As Below, so Above? Space Debris and the Anthropocene
It is useful to analyse space debris, like the current state of the orbital technosphere and affairs on Earth, in relation to its entire life cycle. Throughout its production and launch phases, space technology contributes to unequal exchanges, social segregation and environmental damage on Earth. In its functional phase, it enables an ecopanoptic epistemology and, potentially, an expansion of colonial and capitalist world-making. It also inspires religious awe and a techno-optimism that fuels narratives of a good Anthropocene. When it becomes space debris, either in orbit or re-entering the atmosphere, it threatens its own sustainability, epistemologies and techno-optimist ideologies. The story of space debris exemplifies how Anthropocenic, or planetary, environmental change is produced by a social minority with specific ideologies; it challenges nationalistic geopolitics; it is likely to amplify as a symptom of outer space capitalism, but may also become a symbol of its fragility; it has, after bringing into being some people’s dreams of ascension and technological mastery over Earth, subverted them with violent chaos, the outcomes of which are uncertain and ambivalent. Through the orbital space of Earth to the imagined graveyard orbits around other planets (Aggarwal, 2020), space debris extends the material and imaginary geographies of capitalism not only beyond the biosphere, but also to other centres of gravity.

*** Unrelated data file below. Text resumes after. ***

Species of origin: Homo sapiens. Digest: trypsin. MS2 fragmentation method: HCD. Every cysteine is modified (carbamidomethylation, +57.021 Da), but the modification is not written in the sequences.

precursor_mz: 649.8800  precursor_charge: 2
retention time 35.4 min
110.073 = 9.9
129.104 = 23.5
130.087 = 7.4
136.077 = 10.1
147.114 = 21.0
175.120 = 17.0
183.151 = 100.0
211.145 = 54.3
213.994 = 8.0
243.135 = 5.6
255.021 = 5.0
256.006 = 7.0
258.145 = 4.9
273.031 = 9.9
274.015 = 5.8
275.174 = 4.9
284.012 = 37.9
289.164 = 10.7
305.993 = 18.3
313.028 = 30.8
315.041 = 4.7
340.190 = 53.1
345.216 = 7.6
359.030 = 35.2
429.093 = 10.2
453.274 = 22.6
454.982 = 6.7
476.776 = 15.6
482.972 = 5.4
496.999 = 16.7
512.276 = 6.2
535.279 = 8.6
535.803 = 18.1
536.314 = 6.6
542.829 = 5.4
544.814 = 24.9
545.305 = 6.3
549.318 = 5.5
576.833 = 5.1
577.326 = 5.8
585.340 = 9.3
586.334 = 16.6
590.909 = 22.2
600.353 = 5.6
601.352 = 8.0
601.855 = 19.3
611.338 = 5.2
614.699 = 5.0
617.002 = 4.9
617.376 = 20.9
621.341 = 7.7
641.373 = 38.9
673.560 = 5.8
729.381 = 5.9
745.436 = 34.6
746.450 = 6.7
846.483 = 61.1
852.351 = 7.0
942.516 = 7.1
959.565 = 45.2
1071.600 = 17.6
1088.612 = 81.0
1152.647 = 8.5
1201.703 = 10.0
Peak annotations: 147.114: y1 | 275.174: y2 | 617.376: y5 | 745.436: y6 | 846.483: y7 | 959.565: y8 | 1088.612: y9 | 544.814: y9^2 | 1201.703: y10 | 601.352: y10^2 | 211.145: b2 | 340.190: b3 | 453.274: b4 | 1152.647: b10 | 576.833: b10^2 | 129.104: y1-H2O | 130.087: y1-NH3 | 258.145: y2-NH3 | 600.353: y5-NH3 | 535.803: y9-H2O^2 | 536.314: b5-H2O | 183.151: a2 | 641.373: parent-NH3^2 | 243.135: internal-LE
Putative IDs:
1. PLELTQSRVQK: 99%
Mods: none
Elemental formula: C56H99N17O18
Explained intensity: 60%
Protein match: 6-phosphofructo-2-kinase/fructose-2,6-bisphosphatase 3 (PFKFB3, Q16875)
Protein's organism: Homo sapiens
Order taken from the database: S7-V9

In a final note, although it may be appealing to compare space debris to global warming (Brearley, 2005) and outer space to a metaphorical new ocean to fare (MacDonald, 2007), neither totally yields to established concepts in Anthropocene and general historical, political and cultural geographical discourse. …